All combine to be taxing and boring.  (I recall, years ago, when Phillies' reliever Al Holland got so infuriated with the Mets' George Foster, who was notorious for fidgeting and stepping out of the box, that Holland walked halfway to the batters box from the mound and yelled at Foster, "Get in there and hit.").  That said, this summer, a friend and I drove up to see the Lehigh Valley Iron Pigs.  In-between inning clocks.  Pitch clocks.  Interesting. . .

It was 95 degrees out.  Our seats started out in the sun, but then the shade took over in the third inning.  But the game moved.  The pitchers never took the allotted 15 seconds between pitches, and the innings began precisely when they were supposed to.  It was an enjoyable game -- and it was over in two hours and fifteen minutes.  Say what?  That's right.  2:15. 

The Majors should check that out.  That doesn't mean that the median age of a fan will morph suddenly to 35, but what it does mean is that those who are put off by how long a game takes might do a double take and return if they learn that the average game's length will be cut by one-third. 

Pitch clocks.  In-between inning clocks.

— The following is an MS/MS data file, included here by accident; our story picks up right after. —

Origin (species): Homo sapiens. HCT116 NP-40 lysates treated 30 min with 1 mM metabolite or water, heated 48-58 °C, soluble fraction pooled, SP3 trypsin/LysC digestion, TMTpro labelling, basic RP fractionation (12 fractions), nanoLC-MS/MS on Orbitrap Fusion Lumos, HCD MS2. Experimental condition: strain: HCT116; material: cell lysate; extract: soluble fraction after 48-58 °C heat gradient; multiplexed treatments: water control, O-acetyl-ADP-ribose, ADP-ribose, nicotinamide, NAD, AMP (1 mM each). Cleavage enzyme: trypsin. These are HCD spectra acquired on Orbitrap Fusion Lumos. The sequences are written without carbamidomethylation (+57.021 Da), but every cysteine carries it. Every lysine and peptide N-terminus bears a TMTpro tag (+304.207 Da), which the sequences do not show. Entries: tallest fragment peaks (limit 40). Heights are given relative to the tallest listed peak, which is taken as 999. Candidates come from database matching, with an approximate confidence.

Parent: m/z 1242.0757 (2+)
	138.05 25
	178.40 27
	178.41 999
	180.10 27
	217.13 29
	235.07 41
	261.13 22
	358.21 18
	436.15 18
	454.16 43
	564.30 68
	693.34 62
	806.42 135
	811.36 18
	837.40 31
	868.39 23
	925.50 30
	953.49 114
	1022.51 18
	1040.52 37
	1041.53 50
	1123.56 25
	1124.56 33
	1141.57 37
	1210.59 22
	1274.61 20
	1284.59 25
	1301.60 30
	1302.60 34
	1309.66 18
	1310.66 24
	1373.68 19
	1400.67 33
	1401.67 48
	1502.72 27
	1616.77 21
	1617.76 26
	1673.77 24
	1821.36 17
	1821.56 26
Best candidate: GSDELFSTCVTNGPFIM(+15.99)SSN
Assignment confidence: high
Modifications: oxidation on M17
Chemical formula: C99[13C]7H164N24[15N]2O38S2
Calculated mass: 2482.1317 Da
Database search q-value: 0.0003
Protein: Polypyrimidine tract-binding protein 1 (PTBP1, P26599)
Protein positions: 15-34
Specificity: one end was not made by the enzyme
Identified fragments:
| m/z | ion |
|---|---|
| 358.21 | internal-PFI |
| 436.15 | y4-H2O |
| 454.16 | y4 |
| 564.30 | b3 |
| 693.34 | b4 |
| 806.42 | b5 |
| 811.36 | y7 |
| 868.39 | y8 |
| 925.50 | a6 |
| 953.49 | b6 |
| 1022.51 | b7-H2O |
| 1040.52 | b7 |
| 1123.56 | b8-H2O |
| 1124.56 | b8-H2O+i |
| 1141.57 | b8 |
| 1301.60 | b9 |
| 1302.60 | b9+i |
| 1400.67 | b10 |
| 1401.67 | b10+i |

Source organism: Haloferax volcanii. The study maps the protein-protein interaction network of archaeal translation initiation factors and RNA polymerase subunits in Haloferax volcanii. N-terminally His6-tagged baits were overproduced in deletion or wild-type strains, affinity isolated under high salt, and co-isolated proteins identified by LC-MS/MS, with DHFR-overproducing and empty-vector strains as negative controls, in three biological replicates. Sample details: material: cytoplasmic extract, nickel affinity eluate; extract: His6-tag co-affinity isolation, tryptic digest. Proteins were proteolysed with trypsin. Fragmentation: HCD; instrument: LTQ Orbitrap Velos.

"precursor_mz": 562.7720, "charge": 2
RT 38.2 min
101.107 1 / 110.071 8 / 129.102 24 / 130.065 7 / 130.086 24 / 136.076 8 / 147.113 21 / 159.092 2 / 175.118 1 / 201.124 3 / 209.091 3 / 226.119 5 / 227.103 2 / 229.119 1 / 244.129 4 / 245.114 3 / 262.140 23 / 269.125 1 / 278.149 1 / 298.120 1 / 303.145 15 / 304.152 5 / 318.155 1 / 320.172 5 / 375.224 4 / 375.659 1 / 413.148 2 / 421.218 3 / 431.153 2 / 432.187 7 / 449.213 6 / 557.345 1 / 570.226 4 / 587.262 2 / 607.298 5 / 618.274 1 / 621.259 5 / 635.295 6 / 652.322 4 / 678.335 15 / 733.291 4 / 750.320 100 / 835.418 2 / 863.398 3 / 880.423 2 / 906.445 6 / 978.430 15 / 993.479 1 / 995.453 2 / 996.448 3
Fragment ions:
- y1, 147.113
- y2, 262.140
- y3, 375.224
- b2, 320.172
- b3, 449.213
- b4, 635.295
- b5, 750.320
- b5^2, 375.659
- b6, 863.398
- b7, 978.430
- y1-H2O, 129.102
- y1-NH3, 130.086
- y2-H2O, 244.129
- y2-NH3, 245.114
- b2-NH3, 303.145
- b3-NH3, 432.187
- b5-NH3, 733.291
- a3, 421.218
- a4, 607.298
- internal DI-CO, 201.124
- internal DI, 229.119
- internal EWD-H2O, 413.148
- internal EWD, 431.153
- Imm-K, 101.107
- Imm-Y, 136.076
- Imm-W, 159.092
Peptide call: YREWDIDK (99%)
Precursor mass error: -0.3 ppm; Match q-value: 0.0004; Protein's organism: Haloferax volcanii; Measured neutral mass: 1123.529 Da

It's about time. 

Friday, February 26, 2016

Can the Princeton Tigers do it?

The Tigers are a half game out of the Ivy lead in men's basketball with three games to play, all home games.  Tonight, they'll take on a tough Columbia team whom they beat a few weeks ago in a come-from-behind game that was decided in overtime.  Cornell is next, and should Columbia not exhaust the Tigers or the Tigers look past them to the finale against Penn, Princeton should beat the Big Red.  If the Tigers were to win those two games (and assuming that Yale, without its captain and point guard Jack Montague, who withdrew from school the other day, defeats Harvard and Dartmouth this weekend), then the Tigers would need a win against their arch-rival Penn Quakers on Tuesday night, March 8 (and you might recall a few years back when the Quakers, led by their outstanding guard, Zach Rosen, visited Jadwin needing in a win to force an Ivy playoff, only to have a so-so Tigers team shellac them that night).  Put differently, it's usually tough to predict what will happen in a game against an arch-rival, and Penn gave the Tigers all that they could handle early this year at the Palestra.